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Making the ideal temporary forage storage site

Progressive Forage Associate Editor Carrie Veselka Published on 21 November 2017
Temporary storage

This year’s growing season is a great example of how forage yield and quality can vary across the country and from year to year.

Lots of rain throughout late spring/early summer in the Northeast delayed the growing season and cut into the quality of first-crop forages, while good weather and adequate rain yielded a good-quality harvest in the Midwest.

When forage yield is higher than expected or yields are of lower quality than expected, storing forages like silage or haylage could require using a temporary location, especially when trying to separate and store forages according to quality.

In a webinar broadcast by Cornell University’s PRO-Dairy program, presenters Ron Kuck, dairy/livestock educator with Cornell’s Jefferson County Extension and Joe Lawrence, dairy forage systems specialist with Cornell University’s PRO-Dairy program, addressed the challenges of storing forages at a satellite storage site.

Kuck used this year’s first-cutting hay crop in New York state as an example of when alternate storage sites would be needed. “We had lots of first-cutting haylage that was poor quality and took up a lot of room,” he said. “Second, third and possibly fourth cutting might have to go somewhere else because of space limitations and separating for quality.”

He said it’s the same issue with corn silage: “Some corn silage is mature, and we’re going to want to put that in one place, and other corn silage is not going to mature, so we need to keep that separate so we can feed it to a different class of animal.”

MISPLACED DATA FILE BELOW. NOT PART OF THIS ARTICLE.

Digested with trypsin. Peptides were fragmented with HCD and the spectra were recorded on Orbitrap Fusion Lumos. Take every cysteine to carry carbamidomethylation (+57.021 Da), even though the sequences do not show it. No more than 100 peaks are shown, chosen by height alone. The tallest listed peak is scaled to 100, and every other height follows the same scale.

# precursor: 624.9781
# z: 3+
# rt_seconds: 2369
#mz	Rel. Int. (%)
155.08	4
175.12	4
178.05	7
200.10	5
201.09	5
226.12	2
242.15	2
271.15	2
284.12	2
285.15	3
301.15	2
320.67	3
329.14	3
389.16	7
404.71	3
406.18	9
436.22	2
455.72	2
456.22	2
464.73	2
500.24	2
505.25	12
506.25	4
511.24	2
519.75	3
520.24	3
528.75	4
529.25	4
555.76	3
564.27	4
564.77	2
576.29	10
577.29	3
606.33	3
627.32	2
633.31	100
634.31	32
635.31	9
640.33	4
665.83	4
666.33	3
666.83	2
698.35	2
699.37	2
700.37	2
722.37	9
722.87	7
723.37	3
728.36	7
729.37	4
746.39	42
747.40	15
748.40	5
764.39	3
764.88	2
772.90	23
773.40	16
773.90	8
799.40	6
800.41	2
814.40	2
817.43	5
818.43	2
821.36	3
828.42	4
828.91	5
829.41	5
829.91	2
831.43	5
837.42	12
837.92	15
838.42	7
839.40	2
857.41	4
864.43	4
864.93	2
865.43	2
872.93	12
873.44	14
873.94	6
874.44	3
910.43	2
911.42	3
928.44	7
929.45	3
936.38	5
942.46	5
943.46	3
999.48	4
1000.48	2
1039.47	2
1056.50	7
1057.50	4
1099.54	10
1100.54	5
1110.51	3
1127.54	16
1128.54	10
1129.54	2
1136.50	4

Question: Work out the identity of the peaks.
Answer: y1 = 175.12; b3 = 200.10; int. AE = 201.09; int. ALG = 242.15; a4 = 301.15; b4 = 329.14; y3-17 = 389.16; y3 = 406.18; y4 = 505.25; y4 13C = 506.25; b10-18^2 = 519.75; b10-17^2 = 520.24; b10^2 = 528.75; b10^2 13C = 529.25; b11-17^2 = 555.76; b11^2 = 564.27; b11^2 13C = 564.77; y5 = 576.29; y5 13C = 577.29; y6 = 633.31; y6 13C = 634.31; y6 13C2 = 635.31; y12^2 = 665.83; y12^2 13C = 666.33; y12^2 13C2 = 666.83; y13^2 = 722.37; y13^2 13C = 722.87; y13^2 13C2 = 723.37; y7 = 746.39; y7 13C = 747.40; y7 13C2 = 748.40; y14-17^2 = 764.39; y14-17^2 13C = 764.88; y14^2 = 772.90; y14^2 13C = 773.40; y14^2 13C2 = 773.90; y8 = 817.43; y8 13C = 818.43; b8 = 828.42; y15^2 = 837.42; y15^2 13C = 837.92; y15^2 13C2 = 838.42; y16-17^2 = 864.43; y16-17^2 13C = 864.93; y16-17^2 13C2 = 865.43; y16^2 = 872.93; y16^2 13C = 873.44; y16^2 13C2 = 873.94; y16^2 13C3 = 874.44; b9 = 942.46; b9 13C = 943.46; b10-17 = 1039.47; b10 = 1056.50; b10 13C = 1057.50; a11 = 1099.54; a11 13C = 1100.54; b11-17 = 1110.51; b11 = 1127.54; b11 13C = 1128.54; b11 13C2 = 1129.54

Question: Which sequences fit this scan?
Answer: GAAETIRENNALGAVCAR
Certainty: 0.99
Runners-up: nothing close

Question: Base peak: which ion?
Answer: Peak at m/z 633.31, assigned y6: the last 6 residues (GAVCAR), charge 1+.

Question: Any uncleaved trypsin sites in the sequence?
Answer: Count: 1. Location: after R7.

Silage bags

Kuck and Lawrence said plastic forage bags are one of the best ways to store extra forage. When farmers have extra forage, or forage they want to segregate, it’s tempting to put it directly on the ground or somewhere without a good foundation.

“If you can’t do a very good job preserving that forage, you end up losing half of it to spoilage or mud, so we’ve been suggesting folks go with silage bags,” Kuck said. “The main thing is that you’ll be able to preserve most of what you store in a silage bag and you won’t have as much shrink.” Kuck said the amount of shrinkage with a silage bag stays around 5 to 8 percent.

He said if a drive-over pile is made directly on the ground or in an unprepared spot, it is possible for a farmer to lose up to half of the pile due to shrinkage.

Kuck said plastic storage bags are also adaptable to any size of operation. “For some of these smaller dairies that don’t have the tractor power or the help to make a good drive-over pile or a bunk silo, the silage bags work really well,” said Kuck. “We even have dairies in our county that milk 4,000 cows that use silage bags.”

Solid foundation

Kuck and Lawrence said the ideal temporary storage site needs to include two things: a solid foundation that provides good drainage and easy access for feeding.

This slideshow illustrates the requirements of temporary storage.

“If you’re going to make a drive-over pile, it needs to be on asphalt or cement,” Kuck said. “You can’t be on the ground because you just can’t pack it hard enough.” He said having enough tractor power to pack forage correctly to eliminate oxygen to aid in fermentation is also an important part of proper forage storage.